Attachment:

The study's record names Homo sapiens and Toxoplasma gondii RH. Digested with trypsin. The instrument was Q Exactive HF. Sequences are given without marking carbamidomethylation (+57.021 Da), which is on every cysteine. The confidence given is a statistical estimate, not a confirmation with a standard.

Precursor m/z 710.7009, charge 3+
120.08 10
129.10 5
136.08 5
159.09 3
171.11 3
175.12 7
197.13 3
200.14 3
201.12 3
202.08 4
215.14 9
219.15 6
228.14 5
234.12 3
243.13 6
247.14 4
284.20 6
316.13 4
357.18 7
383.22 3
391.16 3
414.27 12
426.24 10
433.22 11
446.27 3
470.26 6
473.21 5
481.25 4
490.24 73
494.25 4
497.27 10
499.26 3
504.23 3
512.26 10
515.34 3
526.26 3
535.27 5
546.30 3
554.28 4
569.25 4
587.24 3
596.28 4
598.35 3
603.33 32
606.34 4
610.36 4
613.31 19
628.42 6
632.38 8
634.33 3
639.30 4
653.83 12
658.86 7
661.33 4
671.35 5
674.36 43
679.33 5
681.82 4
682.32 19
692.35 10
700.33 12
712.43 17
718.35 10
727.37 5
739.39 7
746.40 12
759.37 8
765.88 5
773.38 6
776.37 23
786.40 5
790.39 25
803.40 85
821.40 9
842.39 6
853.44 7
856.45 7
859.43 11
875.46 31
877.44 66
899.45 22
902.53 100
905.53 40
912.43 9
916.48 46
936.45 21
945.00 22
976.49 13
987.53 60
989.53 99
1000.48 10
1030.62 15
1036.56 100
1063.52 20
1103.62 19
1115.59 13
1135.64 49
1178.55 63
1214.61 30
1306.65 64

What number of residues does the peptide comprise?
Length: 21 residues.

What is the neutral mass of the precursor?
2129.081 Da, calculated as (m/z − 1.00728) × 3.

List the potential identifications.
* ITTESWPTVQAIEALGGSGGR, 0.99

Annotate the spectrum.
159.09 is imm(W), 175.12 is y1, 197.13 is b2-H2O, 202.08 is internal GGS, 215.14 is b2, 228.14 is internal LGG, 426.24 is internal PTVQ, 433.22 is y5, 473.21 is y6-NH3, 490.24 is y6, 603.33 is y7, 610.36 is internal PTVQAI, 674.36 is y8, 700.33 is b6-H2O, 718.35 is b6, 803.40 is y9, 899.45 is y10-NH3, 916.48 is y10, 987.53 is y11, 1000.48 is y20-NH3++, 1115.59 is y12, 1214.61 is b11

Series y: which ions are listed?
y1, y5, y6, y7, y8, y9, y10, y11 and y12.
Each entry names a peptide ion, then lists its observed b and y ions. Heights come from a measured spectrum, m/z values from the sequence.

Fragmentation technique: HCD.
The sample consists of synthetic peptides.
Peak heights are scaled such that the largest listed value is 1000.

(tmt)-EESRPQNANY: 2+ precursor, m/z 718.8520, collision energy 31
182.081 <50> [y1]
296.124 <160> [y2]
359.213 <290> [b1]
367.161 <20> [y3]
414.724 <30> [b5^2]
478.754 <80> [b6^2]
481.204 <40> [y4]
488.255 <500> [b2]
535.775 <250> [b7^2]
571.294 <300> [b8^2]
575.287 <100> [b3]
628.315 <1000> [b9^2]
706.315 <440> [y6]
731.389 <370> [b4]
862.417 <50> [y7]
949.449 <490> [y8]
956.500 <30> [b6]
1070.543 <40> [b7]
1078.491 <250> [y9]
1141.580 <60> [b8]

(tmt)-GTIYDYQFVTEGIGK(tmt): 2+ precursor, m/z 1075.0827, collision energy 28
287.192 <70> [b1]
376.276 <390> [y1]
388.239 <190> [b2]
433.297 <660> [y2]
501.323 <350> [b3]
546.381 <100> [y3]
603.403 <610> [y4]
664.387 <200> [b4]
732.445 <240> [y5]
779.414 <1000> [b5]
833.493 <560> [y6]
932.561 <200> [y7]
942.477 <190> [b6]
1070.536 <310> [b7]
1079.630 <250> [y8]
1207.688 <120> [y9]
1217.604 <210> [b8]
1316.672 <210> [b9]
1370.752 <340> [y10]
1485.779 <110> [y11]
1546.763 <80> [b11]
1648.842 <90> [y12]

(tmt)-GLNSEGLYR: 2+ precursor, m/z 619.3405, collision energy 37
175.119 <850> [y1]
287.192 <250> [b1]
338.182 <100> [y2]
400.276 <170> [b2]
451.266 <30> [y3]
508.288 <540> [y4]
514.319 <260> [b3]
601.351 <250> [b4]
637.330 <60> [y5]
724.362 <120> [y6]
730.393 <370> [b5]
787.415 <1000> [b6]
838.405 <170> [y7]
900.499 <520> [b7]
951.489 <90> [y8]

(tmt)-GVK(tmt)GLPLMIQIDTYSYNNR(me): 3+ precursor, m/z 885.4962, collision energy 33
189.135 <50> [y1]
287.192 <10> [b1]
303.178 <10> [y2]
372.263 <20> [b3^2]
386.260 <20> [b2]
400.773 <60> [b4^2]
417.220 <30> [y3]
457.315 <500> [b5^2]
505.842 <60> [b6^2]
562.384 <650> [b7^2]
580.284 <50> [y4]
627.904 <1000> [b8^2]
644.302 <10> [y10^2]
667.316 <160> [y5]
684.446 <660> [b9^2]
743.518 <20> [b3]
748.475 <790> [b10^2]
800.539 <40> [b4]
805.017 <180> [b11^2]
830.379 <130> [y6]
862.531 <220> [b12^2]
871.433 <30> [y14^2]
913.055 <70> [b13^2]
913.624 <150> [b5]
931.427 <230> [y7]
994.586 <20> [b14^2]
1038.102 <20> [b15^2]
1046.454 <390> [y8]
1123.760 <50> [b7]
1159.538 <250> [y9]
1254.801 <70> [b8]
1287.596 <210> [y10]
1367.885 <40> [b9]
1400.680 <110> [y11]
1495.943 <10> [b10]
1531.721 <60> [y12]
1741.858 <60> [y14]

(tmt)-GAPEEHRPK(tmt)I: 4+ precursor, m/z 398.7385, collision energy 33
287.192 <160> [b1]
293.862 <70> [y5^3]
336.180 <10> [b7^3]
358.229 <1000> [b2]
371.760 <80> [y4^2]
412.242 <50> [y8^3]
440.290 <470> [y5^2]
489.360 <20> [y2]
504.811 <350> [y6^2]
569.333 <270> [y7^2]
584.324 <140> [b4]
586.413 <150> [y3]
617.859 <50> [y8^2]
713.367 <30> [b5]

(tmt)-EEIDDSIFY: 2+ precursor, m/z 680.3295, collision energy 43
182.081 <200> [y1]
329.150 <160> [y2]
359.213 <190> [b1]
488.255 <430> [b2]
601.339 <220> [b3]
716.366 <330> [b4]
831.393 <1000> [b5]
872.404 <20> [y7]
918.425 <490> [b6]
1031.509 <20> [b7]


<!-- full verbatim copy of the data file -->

The study's record names Homo sapiens and Toxoplasma gondii RH. Digested with trypsin. The instrument was Q Exactive HF. Sequences are given without marking carbamidomethylation (+57.021 Da), which is on every cysteine. The confidence given is a statistical estimate, not a confirmation with a standard.

Precursor m/z 710.7009, charge 3+
120.08 10
129.10 5
136.08 5
159.09 3
171.11 3
175.12 7
197.13 3
200.14 3
201.12 3
202.08 4
215.14 9
219.15 6
228.14 5
234.12 3
243.13 6
247.14 4
284.20 6
316.13 4
357.18 7
383.22 3
391.16 3
414.27 12
426.24 10
433.22 11
446.27 3
470.26 6
473.21 5
481.25 4
490.24 73
494.25 4
497.27 10
499.26 3
504.23 3
512.26 10
515.34 3
526.26 3
535.27 5
546.30 3
554.28 4
569.25 4
587.24 3
596.28 4
598.35 3
603.33 32
606.34 4
610.36 4
613.31 19
628.42 6
632.38 8
634.33 3
639.30 4
653.83 12
658.86 7
661.33 4
671.35 5
674.36 43
679.33 5
681.82 4
682.32 19
692.35 10
700.33 12
712.43 17
718.35 10
727.37 5
739.39 7
746.40 12
759.37 8
765.88 5
773.38 6
776.37 23
786.40 5
790.39 25
803.40 85
821.40 9
842.39 6
853.44 7
856.45 7
859.43 11
875.46 31
877.44 66
899.45 22
902.53 100
905.53 40
912.43 9
916.48 46
936.45 21
945.00 22
976.49 13
987.53 60
989.53 99
1000.48 10
1030.62 15
1036.56 100
1063.52 20
1103.62 19
1115.59 13
1135.64 49
1178.55 63
1214.61 30
1306.65 64

What number of residues does the peptide comprise?
Length: 21 residues.

What is the neutral mass of the precursor?
2129.081 Da, calculated as (m/z − 1.00728) × 3.

List the potential identifications.
* ITTESWPTVQAIEALGGSGGR, 0.99

Annotate the spectrum.
159.09 is imm(W), 175.12 is y1, 197.13 is b2-H2O, 202.08 is internal GGS, 215.14 is b2, 228.14 is internal LGG, 426.24 is internal PTVQ, 433.22 is y5, 473.21 is y6-NH3, 490.24 is y6, 603.33 is y7, 610.36 is internal PTVQAI, 674.36 is y8, 700.33 is b6-H2O, 718.35 is b6, 803.40 is y9, 899.45 is y10-NH3, 916.48 is y10, 987.53 is y11, 1000.48 is y20-NH3++, 1115.59 is y12, 1214.61 is b11

Series y: which ions are listed?
y1, y5, y6, y7, y8, y9, y10, y11 and y12.
Each entry names a peptide ion, then lists its observed b and y ions. Heights come from a measured spectrum, m/z values from the sequence.

Fragmentation technique: HCD.
The sample consists of synthetic peptides.
Peak heights are scaled such that the largest listed value is 1000.

(tmt)-EESRPQNANY: 2+ precursor, m/z 718.8520, collision energy 31
182.081 <50> [y1]
296.124 <160> [y2]
359.213 <290> [b1]
367.161 <20> [y3]
414.724 <30> [b5^2]
478.754 <80> [b6^2]
481.204 <40> [y4]
488.255 <500> [b2]
535.775 <250> [b7^2]
571.294 <300> [b8^2]
575.287 <100> [b3]
628.315 <1000> [b9^2]
706.315 <440> [y6]
731.389 <370> [b4]
862.417 <50> [y7]
949.449 <490> [y8]
956.500 <30> [b6]
1070.543 <40> [b7]
1078.491 <250> [y9]
1141.580 <60> [b8]

(tmt)-GTIYDYQFVTEGIGK(tmt): 2+ precursor, m/z 1075.0827, collision energy 28
287.192 <70> [b1]
376.276 <390> [y1]
388.239 <190> [b2]
433.297 <660> [y2]
501.323 <350> [b3]
546.381 <100> [y3]
603.403 <610> [y4]
664.387 <200> [b4]
732.445 <240> [y5]
779.414 <1000> [b5]
833.493 <560> [y6]
932.561 <200> [y7]
942.477 <190> [b6]
1070.536 <310> [b7]
1079.630 <250> [y8]
1207.688 <120> [y9]
1217.604 <210> [b8]
1316.672 <210> [b9]
1370.752 <340> [y10]
1485.779 <110> [y11]
1546.763 <80> [b11]
1648.842 <90> [y12]

(tmt)-GLNSEGLYR: 2+ precursor, m/z 619.3405, collision energy 37
175.119 <850> [y1]
287.192 <250> [b1]
338.182 <100> [y2]
400.276 <170> [b2]
451.266 <30> [y3]
508.288 <540> [y4]
514.319 <260> [b3]
601.351 <250> [b4]
637.330 <60> [y5]
724.362 <120> [y6]
730.393 <370> [b5]
787.415 <1000> [b6]
838.405 <170> [y7]
900.499 <520> [b7]
951.489 <90> [y8]

(tmt)-GVK(tmt)GLPLMIQIDTYSYNNR(me): 3+ precursor, m/z 885.4962, collision energy 33
189.135 <50> [y1]
287.192 <10> [b1]
303.178 <10> [y2]
372.263 <20> [b3^2]
386.260 <20> [b2]
400.773 <60> [b4^2]
417.220 <30> [y3]
457.315 <500> [b5^2]
505.842 <60> [b6^2]
562.384 <650> [b7^2]
580.284 <50> [y4]
627.904 <1000> [b8^2]
644.302 <10> [y10^2]
667.316 <160> [y5]
684.446 <660> [b9^2]
743.518 <20> [b3]
748.475 <790> [b10^2]
800.539 <40> [b4]
805.017 <180> [b11^2]
830.379 <130> [y6]
862.531 <220> [b12^2]
871.433 <30> [y14^2]
913.055 <70> [b13^2]
913.624 <150> [b5]
931.427 <230> [y7]
994.586 <20> [b14^2]
1038.102 <20> [b15^2]
1046.454 <390> [y8]
1123.760 <50> [b7]
1159.538 <250> [y9]
1254.801 <70> [b8]
1287.596 <210> [y10]
1367.885 <40> [b9]
1400.680 <110> [y11]
1495.943 <10> [b10]
1531.721 <60> [y12]
1741.858 <60> [y14]

(tmt)-GAPEEHRPK(tmt)I: 4+ precursor, m/z 398.7385, collision energy 33
287.192 <160> [b1]
293.862 <70> [y5^3]
336.180 <10> [b7^3]
358.229 <1000> [b2]
371.760 <80> [y4^2]
412.242 <50> [y8^3]
440.290 <470> [y5^2]
489.360 <20> [y2]
504.811 <350> [y6^2]
569.333 <270> [y7^2]
584.324 <140> [b4]
586.413 <150> [y3]
617.859 <50> [y8^2]
713.367 <30> [b5]

(tmt)-EEIDDSIFY: 2+ precursor, m/z 680.3295, collision energy 43
182.081 <200> [y1]
329.150 <160> [y2]
359.213 <190> [b1]
488.255 <430> [b2]
601.339 <220> [b3]
716.366 <330> [b4]
831.393 <1000> [b5]
872.404 <20> [y7]
918.425 <490> [b6]
1031.509 <20> [b7]